The Navy Is Trying to Make the Littoral Combat Ship A Killer (Good Luck)

December 5, 2018 Topic: Security Blog Brand: The Buzz Tags: LCSNavyMilitaryTechnologyWorldU.S. Navy

The Navy Is Trying to Make the Littoral Combat Ship A Killer (Good Luck)

The LCS began development in the late 1990s, when the Chinese and Russian navies were weaker than they are today. Around 2014, U.S. Navy leaders realized the sailing branch had a problem.


The U.S. Navy has begun realistic testing of short-range surface-to-surface missiles aboard one of its Littoral Combat Ships.

The tests are a prerequisite to arming some of the Navy's LCSs with missiles that are capable of destroying small boats, and signal a major improvement in the warship's ability to defend itself from attack.


But neither the new Surface-to-Surface Missile Module, nor the planned addition of an over-the-horizon anti-ship missile, remedies the LCS's biggest problem. The type is woefully under-armed for high-intensity warfare.

Which is why the Navy is rushing to develop a replacement vessel with more and better weaponry.

USS Detroit, a mono-hull LCS built by Lockheed Martin and the seventh in the class, began missile testing off the U.S. East Coast on Nov. 17, 2018, the Navy announced. The tests would end in early 2019, the service stated.

The LCS class includes two sub-classes -- Lockheed's mono-hull variant and a triple-hull trimaran built by Austal. Bot subtypes displace around 3,000 tons of water.

Workers installed on Detroit a launcher packing 24 Hellfire missiles. The Hellfire module complements the Detroit's 30-millimeter and 57-millimeter guns, enhancing the ship's ability "to counter small-boat swarming threats," according to the Navy.

Poorer U.S. adversaries such as Iran have acquired large numbers of speedboats and equipped them with guns and rockets, intending to swarm American warships during wartime and overwhelm them through sheer numbers.

Swarming is a tactic of the desperate. Richer adversaries such as China and Russia plan to combat the U.S. fleet by traditional means, with long-range anti-ship missiles. Against these, the LCS has few defenses.

All things being equal, an LCS has little chance of striking an enemy warship before the enemy vessel launches its own anti-ship missiles. At present, the Hellfire with its five-mile range and 20-pound warhead, is the LCS's most potent surface-to-surface weapon. By contrast, a YJ-18 missile, which is standard aboard Chinese destroyers, carries an approximately 500-pound warhead around 300 miles.

In May 2018, the Navy awarded Raytheon a contract to begin integrating the Norwegian Naval Strike Missile on some LCSs. With its 275-pound warhead and 100-mile range, the Norwegian weapon represents a major improvement over the Hellfire, but it still can't match many Chinese and Russian missiles.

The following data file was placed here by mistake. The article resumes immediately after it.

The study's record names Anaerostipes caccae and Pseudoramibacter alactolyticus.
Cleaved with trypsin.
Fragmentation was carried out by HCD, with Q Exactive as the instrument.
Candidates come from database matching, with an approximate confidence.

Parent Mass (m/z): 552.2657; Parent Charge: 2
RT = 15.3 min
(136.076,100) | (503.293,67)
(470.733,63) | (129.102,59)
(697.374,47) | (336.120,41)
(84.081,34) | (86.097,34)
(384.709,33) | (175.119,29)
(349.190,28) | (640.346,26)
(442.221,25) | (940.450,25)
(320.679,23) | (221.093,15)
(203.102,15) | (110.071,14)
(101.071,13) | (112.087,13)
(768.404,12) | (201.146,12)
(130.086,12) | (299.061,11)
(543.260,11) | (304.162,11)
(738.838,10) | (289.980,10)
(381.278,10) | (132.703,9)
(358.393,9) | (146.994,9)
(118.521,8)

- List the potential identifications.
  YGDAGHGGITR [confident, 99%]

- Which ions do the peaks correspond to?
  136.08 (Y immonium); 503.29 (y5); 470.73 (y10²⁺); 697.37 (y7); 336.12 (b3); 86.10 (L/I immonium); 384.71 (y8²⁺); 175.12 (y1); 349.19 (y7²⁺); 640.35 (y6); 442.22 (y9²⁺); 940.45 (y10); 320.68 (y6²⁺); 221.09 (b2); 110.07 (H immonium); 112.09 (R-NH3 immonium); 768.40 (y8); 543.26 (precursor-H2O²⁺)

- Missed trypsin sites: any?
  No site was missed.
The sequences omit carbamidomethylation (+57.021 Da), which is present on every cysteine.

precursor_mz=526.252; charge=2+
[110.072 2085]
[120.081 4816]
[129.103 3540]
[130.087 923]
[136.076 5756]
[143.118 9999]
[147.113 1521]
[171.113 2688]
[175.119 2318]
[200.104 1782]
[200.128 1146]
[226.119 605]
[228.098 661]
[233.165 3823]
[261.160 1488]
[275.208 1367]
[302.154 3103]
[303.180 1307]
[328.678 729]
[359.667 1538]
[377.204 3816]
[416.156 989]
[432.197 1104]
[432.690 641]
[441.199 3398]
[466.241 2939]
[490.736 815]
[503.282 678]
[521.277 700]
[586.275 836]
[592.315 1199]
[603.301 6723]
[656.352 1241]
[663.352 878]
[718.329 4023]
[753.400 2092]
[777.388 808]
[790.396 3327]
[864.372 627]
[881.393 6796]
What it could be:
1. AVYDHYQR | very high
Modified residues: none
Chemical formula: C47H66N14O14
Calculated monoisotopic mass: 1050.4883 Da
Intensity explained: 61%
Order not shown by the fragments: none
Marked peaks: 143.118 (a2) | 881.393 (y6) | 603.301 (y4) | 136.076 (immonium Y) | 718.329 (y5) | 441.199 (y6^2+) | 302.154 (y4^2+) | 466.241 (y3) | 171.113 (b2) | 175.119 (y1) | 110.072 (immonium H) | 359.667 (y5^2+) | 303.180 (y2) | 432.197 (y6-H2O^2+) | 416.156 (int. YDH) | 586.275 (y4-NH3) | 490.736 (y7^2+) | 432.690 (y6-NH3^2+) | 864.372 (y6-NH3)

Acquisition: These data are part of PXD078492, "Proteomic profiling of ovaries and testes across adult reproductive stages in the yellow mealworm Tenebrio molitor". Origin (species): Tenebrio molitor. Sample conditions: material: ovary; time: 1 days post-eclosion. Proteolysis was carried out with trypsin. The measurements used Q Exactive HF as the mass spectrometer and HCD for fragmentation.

The Navy is developing new, more powerful anti-ship missiles, but in general they require vertical-launch cells, which the LCS lacks.

The absence of vertical-launch cells also means the LCS cannot carry meaningful air-defense weaponry. The type's main defense against air and missile attack is a SeaRAM missile launcher packing 11 rounds at a time. Like the Hellfire, the SeaRAM can hit targets no farther than five miles away. Not all LCSs carry the weapon.

The LCS began development in the late 1990s, when the Chinese and Russian navies were weaker than they are today. Around 2014, U.S. Navy leaders realized the sailing branch had a problem. "The emergence of sophisticated sea-denial strategies has driven a need to shift to an offensive imperative to control the seas," three admirals wrote in 2015.

The Navy had already paid for more than two dozen of the 52 LCSs it planned to buy, at a cost of around $600 million per ship, when it abruptly reversed course. In 2014 the Navy decided to end LCS purchases at 32 copies and buy 20 new missile frigates starting in 2020.

The new frigate would correct the LCS's firepower problem. "By 2030, Littoral Combat Ships and frigates will represent half of deployed surface combatants," the Navy predicted in a 2017 strategy document. "These ships must be lethal, capable and manned appropriately."

To that end, the new frigate must be capable of "holding adversary warships at risk with over-the-horizon anti-ship missile," the Navy asserted in a 2017 briefing. At a minimum, the frigate should carry eight canister-launched anti-ship missiles, according to the briefing.

But the Navy also wants the frigate to carry the Standard air-defense missile, which can hit targets as far as 90 miles away. In U.S. Navy service, the Standard missile requires a vertical-launch cell, so it's likely that whichever design the service picks for its new frigate, it'll include launch cells and, by extension, be compatible with long-range anti-ship missiles.

The Navy plans to select a builder for the new frigate some time in 2019 and build one each in 2020 and 2021 and two per year starting in 2022. The sailing branch expects each frigate to cost around $1 billion, making the type roughly twice as expensive as the LCS is, per vessel.

The extra expense means more and better weapons, which might give the new warship a fighting chance during wartime. At least, a better chance than a few Hellfire missiles afford.

David Axe edits War Is Boring . He is the author of the new graphic novels MACHETE SQUAD and THE STAN.